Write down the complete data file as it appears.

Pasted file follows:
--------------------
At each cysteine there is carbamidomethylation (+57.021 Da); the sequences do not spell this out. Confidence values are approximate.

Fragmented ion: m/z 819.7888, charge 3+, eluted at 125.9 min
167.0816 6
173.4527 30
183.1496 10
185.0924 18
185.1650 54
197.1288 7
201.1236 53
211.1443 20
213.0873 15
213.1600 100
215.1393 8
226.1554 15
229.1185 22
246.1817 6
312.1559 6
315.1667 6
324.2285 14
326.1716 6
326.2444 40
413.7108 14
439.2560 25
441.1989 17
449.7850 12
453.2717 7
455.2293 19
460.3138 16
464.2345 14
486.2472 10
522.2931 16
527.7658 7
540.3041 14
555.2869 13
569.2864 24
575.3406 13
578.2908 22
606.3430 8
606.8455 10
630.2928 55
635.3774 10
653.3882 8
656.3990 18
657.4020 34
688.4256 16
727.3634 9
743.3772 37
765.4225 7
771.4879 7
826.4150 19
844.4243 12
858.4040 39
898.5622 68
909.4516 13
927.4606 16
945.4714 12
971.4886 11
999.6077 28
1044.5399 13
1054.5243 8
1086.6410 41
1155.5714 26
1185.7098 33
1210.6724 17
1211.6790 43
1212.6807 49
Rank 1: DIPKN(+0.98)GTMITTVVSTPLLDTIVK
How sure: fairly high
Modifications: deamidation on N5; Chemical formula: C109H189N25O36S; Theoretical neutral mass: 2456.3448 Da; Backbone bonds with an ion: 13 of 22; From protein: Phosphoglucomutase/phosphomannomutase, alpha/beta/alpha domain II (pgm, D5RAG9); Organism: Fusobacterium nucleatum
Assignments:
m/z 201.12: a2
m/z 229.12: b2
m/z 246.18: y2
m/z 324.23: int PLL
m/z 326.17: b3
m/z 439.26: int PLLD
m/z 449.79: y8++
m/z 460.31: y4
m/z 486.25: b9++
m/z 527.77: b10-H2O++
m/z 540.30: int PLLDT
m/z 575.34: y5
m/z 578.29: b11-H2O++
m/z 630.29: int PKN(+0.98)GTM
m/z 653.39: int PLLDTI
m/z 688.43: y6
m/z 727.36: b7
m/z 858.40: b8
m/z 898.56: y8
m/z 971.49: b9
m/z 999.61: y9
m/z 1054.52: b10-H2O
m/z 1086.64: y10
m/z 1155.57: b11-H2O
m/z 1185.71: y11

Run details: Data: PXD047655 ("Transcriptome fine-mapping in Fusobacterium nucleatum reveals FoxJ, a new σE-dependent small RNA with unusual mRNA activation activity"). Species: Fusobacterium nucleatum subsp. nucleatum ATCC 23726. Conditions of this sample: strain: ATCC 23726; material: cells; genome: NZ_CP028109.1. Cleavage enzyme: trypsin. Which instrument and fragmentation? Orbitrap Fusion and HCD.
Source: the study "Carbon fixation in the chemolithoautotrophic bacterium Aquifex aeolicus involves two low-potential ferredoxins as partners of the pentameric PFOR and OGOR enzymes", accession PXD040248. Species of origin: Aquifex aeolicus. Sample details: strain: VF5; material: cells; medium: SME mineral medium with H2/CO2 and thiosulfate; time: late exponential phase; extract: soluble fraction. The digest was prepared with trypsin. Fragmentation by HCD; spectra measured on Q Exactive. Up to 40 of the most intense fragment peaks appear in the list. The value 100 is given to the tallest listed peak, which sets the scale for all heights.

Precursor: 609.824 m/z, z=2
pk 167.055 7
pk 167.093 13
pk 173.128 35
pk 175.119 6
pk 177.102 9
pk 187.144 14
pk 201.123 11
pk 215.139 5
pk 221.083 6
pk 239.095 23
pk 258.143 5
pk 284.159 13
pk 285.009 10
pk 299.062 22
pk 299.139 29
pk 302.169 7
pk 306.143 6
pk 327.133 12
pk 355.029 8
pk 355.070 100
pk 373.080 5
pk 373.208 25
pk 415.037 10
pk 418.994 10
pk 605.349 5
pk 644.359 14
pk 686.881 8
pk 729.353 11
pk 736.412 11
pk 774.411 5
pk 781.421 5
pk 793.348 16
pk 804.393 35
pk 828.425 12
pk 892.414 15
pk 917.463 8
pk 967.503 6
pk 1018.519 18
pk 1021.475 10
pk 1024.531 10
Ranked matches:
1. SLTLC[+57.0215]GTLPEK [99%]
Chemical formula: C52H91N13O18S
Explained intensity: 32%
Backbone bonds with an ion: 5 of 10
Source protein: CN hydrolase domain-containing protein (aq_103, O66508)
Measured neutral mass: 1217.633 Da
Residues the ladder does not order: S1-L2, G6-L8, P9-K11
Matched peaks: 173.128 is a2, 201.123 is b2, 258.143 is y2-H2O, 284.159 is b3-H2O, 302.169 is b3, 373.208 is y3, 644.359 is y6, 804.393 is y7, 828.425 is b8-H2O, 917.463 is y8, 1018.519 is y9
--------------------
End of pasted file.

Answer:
At each cysteine there is carbamidomethylation (+57.021 Da); the sequences do not spell this out. Confidence values are approximate.

Fragmented ion: m/z 819.7888, charge 3+, eluted at 125.9 min
167.0816 6
173.4527 30
183.1496 10
185.0924 18
185.1650 54
197.1288 7
201.1236 53
211.1443 20
213.0873 15
213.1600 100
215.1393 8
226.1554 15
229.1185 22
246.1817 6
312.1559 6
315.1667 6
324.2285 14
326.1716 6
326.2444 40
413.7108 14
439.2560 25
441.1989 17
449.7850 12
453.2717 7
455.2293 19
460.3138 16
464.2345 14
486.2472 10
522.2931 16
527.7658 7
540.3041 14
555.2869 13
569.2864 24
575.3406 13
578.2908 22
606.3430 8
606.8455 10
630.2928 55
635.3774 10
653.3882 8
656.3990 18
657.4020 34
688.4256 16
727.3634 9
743.3772 37
765.4225 7
771.4879 7
826.4150 19
844.4243 12
858.4040 39
898.5622 68
909.4516 13
927.4606 16
945.4714 12
971.4886 11
999.6077 28
1044.5399 13
1054.5243 8
1086.6410 41
1155.5714 26
1185.7098 33
1210.6724 17
1211.6790 43
1212.6807 49
Rank 1: DIPKN(+0.98)GTMITTVVSTPLLDTIVK
How sure: fairly high
Modifications: deamidation on N5; Chemical formula: C109H189N25O36S; Theoretical neutral mass: 2456.3448 Da; Backbone bonds with an ion: 13 of 22; From protein: Phosphoglucomutase/phosphomannomutase, alpha/beta/alpha domain II (pgm, D5RAG9); Organism: Fusobacterium nucleatum
Assignments:
m/z 201.12: a2
m/z 229.12: b2
m/z 246.18: y2
m/z 324.23: int PLL
m/z 326.17: b3
m/z 439.26: int PLLD
m/z 449.79: y8++
m/z 460.31: y4
m/z 486.25: b9++
m/z 527.77: b10-H2O++
m/z 540.30: int PLLDT
m/z 575.34: y5
m/z 578.29: b11-H2O++
m/z 630.29: int PKN(+0.98)GTM
m/z 653.39: int PLLDTI
m/z 688.43: y6
m/z 727.36: b7
m/z 858.40: b8
m/z 898.56: y8
m/z 971.49: b9
m/z 999.61: y9
m/z 1054.52: b10-H2O
m/z 1086.64: y10
m/z 1155.57: b11-H2O
m/z 1185.71: y11

Run details: Data: PXD047655 ("Transcriptome fine-mapping in Fusobacterium nucleatum reveals FoxJ, a new σE-dependent small RNA with unusual mRNA activation activity"). Species: Fusobacterium nucleatum subsp. nucleatum ATCC 23726. Conditions of this sample: strain: ATCC 23726; material: cells; genome: NZ_CP028109.1. Cleavage enzyme: trypsin. Which instrument and fragmentation? Orbitrap Fusion and HCD.
Source: the study "Carbon fixation in the chemolithoautotrophic bacterium Aquifex aeolicus involves two low-potential ferredoxins as partners of the pentameric PFOR and OGOR enzymes", accession PXD040248. Species of origin: Aquifex aeolicus. Sample details: strain: VF5; material: cells; medium: SME mineral medium with H2/CO2 and thiosulfate; time: late exponential phase; extract: soluble fraction. The digest was prepared with trypsin. Fragmentation by HCD; spectra measured on Q Exactive. Up to 40 of the most intense fragment peaks appear in the list. The value 100 is given to the tallest listed peak, which sets the scale for all heights.

Precursor: 609.824 m/z, z=2
pk 167.055 7
pk 167.093 13
pk 173.128 35
pk 175.119 6
pk 177.102 9
pk 187.144 14
pk 201.123 11
pk 215.139 5
pk 221.083 6
pk 239.095 23
pk 258.143 5
pk 284.159 13
pk 285.009 10
pk 299.062 22
pk 299.139 29
pk 302.169 7
pk 306.143 6
pk 327.133 12
pk 355.029 8
pk 355.070 100
pk 373.080 5
pk 373.208 25
pk 415.037 10
pk 418.994 10
pk 605.349 5
pk 644.359 14
pk 686.881 8
pk 729.353 11
pk 736.412 11
pk 774.411 5
pk 781.421 5
pk 793.348 16
pk 804.393 35
pk 828.425 12
pk 892.414 15
pk 917.463 8
pk 967.503 6
pk 1018.519 18
pk 1021.475 10
pk 1024.531 10
Ranked matches:
1. SLTLC[+57.0215]GTLPEK [99%]
Chemical formula: C52H91N13O18S
Explained intensity: 32%
Backbone bonds with an ion: 5 of 10
Source protein: CN hydrolase domain-containing protein (aq_103, O66508)
Measured neutral mass: 1217.633 Da
Residues the ladder does not order: S1-L2, G6-L8, P9-K11
Matched peaks: 173.128 is a2, 201.123 is b2, 258.143 is y2-H2O, 284.159 is b3-H2O, 302.169 is b3, 373.208 is y3, 644.359 is y6, 804.393 is y7, 828.425 is b8-H2O, 917.463 is y8, 1018.519 is y9